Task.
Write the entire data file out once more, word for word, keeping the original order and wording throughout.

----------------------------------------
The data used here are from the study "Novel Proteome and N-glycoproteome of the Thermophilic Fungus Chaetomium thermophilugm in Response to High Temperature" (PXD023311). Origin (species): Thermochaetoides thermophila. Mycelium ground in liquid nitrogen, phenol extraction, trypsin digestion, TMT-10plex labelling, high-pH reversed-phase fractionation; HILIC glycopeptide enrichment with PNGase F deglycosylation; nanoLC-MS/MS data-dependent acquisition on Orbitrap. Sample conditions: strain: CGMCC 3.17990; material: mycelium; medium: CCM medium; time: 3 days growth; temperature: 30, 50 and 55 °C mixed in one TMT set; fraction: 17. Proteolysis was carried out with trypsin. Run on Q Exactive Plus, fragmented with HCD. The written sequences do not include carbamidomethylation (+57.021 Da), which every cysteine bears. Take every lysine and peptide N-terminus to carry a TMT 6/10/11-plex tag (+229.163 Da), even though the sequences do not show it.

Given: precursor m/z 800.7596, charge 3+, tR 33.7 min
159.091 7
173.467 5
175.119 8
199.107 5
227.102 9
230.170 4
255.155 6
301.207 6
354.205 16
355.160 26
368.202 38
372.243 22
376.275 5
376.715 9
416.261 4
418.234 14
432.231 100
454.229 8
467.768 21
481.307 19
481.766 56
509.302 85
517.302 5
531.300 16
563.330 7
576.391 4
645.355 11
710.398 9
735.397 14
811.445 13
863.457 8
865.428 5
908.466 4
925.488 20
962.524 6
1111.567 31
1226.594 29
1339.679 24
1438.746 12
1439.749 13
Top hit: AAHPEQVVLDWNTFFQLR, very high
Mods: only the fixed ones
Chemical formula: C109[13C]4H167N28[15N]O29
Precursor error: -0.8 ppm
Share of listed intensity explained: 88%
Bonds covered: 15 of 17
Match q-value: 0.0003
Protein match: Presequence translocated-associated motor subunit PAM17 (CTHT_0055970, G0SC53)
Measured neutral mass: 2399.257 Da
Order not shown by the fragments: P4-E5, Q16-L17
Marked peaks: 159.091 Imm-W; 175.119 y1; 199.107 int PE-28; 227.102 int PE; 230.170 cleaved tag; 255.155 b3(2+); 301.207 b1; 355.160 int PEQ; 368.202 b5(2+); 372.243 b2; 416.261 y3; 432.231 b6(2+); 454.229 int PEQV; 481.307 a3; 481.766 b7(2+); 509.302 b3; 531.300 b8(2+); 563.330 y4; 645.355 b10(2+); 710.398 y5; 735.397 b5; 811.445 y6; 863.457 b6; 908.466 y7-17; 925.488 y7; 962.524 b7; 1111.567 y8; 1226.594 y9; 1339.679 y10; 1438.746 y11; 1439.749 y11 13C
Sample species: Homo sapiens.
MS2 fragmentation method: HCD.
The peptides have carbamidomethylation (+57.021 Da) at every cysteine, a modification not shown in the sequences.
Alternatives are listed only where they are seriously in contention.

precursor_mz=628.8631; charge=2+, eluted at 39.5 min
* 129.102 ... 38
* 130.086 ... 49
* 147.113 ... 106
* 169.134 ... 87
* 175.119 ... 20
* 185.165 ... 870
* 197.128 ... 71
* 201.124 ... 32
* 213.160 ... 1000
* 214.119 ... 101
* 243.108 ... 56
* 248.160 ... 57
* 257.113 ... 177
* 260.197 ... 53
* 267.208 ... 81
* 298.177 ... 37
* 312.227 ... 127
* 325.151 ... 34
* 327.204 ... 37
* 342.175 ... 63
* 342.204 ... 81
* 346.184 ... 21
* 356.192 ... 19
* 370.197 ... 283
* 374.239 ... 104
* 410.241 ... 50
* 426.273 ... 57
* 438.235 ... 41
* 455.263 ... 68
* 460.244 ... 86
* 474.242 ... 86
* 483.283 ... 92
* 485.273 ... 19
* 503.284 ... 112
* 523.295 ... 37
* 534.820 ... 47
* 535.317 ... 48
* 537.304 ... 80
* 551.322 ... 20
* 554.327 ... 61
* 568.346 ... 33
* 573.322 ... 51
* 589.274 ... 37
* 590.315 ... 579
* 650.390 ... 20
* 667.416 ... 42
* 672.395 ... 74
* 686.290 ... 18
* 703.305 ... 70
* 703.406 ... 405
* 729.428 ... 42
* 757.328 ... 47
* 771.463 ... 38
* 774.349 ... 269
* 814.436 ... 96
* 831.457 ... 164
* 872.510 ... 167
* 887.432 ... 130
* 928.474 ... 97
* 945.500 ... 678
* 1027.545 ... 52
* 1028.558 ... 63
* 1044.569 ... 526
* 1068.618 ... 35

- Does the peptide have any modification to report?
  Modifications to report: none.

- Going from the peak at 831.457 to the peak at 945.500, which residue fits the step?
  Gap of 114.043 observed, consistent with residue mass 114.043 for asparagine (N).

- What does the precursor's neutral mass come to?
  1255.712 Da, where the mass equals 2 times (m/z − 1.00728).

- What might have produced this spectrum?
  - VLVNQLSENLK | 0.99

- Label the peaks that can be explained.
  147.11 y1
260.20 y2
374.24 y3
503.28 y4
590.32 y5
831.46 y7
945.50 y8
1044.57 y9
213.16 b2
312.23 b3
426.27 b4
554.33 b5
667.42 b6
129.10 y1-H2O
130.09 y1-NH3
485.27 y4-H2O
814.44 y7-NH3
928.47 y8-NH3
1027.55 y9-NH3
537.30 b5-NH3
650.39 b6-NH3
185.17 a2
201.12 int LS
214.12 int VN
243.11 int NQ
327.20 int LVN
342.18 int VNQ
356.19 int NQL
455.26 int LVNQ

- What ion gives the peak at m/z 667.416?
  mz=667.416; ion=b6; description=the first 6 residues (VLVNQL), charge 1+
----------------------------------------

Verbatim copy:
The data used here are from the study "Novel Proteome and N-glycoproteome of the Thermophilic Fungus Chaetomium thermophilugm in Response to High Temperature" (PXD023311). Origin (species): Thermochaetoides thermophila. Mycelium ground in liquid nitrogen, phenol extraction, trypsin digestion, TMT-10plex labelling, high-pH reversed-phase fractionation; HILIC glycopeptide enrichment with PNGase F deglycosylation; nanoLC-MS/MS data-dependent acquisition on Orbitrap. Sample conditions: strain: CGMCC 3.17990; material: mycelium; medium: CCM medium; time: 3 days growth; temperature: 30, 50 and 55 °C mixed in one TMT set; fraction: 17. Proteolysis was carried out with trypsin. Run on Q Exactive Plus, fragmented with HCD. The written sequences do not include carbamidomethylation (+57.021 Da), which every cysteine bears. Take every lysine and peptide N-terminus to carry a TMT 6/10/11-plex tag (+229.163 Da), even though the sequences do not show it.

Given: precursor m/z 800.7596, charge 3+, tR 33.7 min
159.091 7
173.467 5
175.119 8
199.107 5
227.102 9
230.170 4
255.155 6
301.207 6
354.205 16
355.160 26
368.202 38
372.243 22
376.275 5
376.715 9
416.261 4
418.234 14
432.231 100
454.229 8
467.768 21
481.307 19
481.766 56
509.302 85
517.302 5
531.300 16
563.330 7
576.391 4
645.355 11
710.398 9
735.397 14
811.445 13
863.457 8
865.428 5
908.466 4
925.488 20
962.524 6
1111.567 31
1226.594 29
1339.679 24
1438.746 12
1439.749 13
Top hit: AAHPEQVVLDWNTFFQLR, very high
Mods: only the fixed ones
Chemical formula: C109[13C]4H167N28[15N]O29
Precursor error: -0.8 ppm
Share of listed intensity explained: 88%
Bonds covered: 15 of 17
Match q-value: 0.0003
Protein match: Presequence translocated-associated motor subunit PAM17 (CTHT_0055970, G0SC53)
Measured neutral mass: 2399.257 Da
Order not shown by the fragments: P4-E5, Q16-L17
Marked peaks: 159.091 Imm-W; 175.119 y1; 199.107 int PE-28; 227.102 int PE; 230.170 cleaved tag; 255.155 b3(2+); 301.207 b1; 355.160 int PEQ; 368.202 b5(2+); 372.243 b2; 416.261 y3; 432.231 b6(2+); 454.229 int PEQV; 481.307 a3; 481.766 b7(2+); 509.302 b3; 531.300 b8(2+); 563.330 y4; 645.355 b10(2+); 710.398 y5; 735.397 b5; 811.445 y6; 863.457 b6; 908.466 y7-17; 925.488 y7; 962.524 b7; 1111.567 y8; 1226.594 y9; 1339.679 y10; 1438.746 y11; 1439.749 y11 13C
Sample species: Homo sapiens.
MS2 fragmentation method: HCD.
The peptides have carbamidomethylation (+57.021 Da) at every cysteine, a modification not shown in the sequences.
Alternatives are listed only where they are seriously in contention.

precursor_mz=628.8631; charge=2+, eluted at 39.5 min
* 129.102 ... 38
* 130.086 ... 49
* 147.113 ... 106
* 169.134 ... 87
* 175.119 ... 20
* 185.165 ... 870
* 197.128 ... 71
* 201.124 ... 32
* 213.160 ... 1000
* 214.119 ... 101
* 243.108 ... 56
* 248.160 ... 57
* 257.113 ... 177
* 260.197 ... 53
* 267.208 ... 81
* 298.177 ... 37
* 312.227 ... 127
* 325.151 ... 34
* 327.204 ... 37
* 342.175 ... 63
* 342.204 ... 81
* 346.184 ... 21
* 356.192 ... 19
* 370.197 ... 283
* 374.239 ... 104
* 410.241 ... 50
* 426.273 ... 57
* 438.235 ... 41
* 455.263 ... 68
* 460.244 ... 86
* 474.242 ... 86
* 483.283 ... 92
* 485.273 ... 19
* 503.284 ... 112
* 523.295 ... 37
* 534.820 ... 47
* 535.317 ... 48
* 537.304 ... 80
* 551.322 ... 20
* 554.327 ... 61
* 568.346 ... 33
* 573.322 ... 51
* 589.274 ... 37
* 590.315 ... 579
* 650.390 ... 20
* 667.416 ... 42
* 672.395 ... 74
* 686.290 ... 18
* 703.305 ... 70
* 703.406 ... 405
* 729.428 ... 42
* 757.328 ... 47
* 771.463 ... 38
* 774.349 ... 269
* 814.436 ... 96
* 831.457 ... 164
* 872.510 ... 167
* 887.432 ... 130
* 928.474 ... 97
* 945.500 ... 678
* 1027.545 ... 52
* 1028.558 ... 63
* 1044.569 ... 526
* 1068.618 ... 35

- Does the peptide have any modification to report?
  Modifications to report: none.

- Going from the peak at 831.457 to the peak at 945.500, which residue fits the step?
  Gap of 114.043 observed, consistent with residue mass 114.043 for asparagine (N).

- What does the precursor's neutral mass come to?
  1255.712 Da, where the mass equals 2 times (m/z − 1.00728).

- What might have produced this spectrum?
  - VLVNQLSENLK | 0.99

- Label the peaks that can be explained.
  147.11 y1
260.20 y2
374.24 y3
503.28 y4
590.32 y5
831.46 y7
945.50 y8
1044.57 y9
213.16 b2
312.23 b3
426.27 b4
554.33 b5
667.42 b6
129.10 y1-H2O
130.09 y1-NH3
485.27 y4-H2O
814.44 y7-NH3
928.47 y8-NH3
1027.55 y9-NH3
537.30 b5-NH3
650.39 b6-NH3
185.17 a2
201.12 int LS
214.12 int VN
243.11 int NQ
327.20 int LVN
342.18 int VNQ
356.19 int NQL
455.26 int LVNQ

- What ion gives the peak at m/z 667.416?
  mz=667.416; ion=b6; description=the first 6 residues (VLVNQL), charge 1+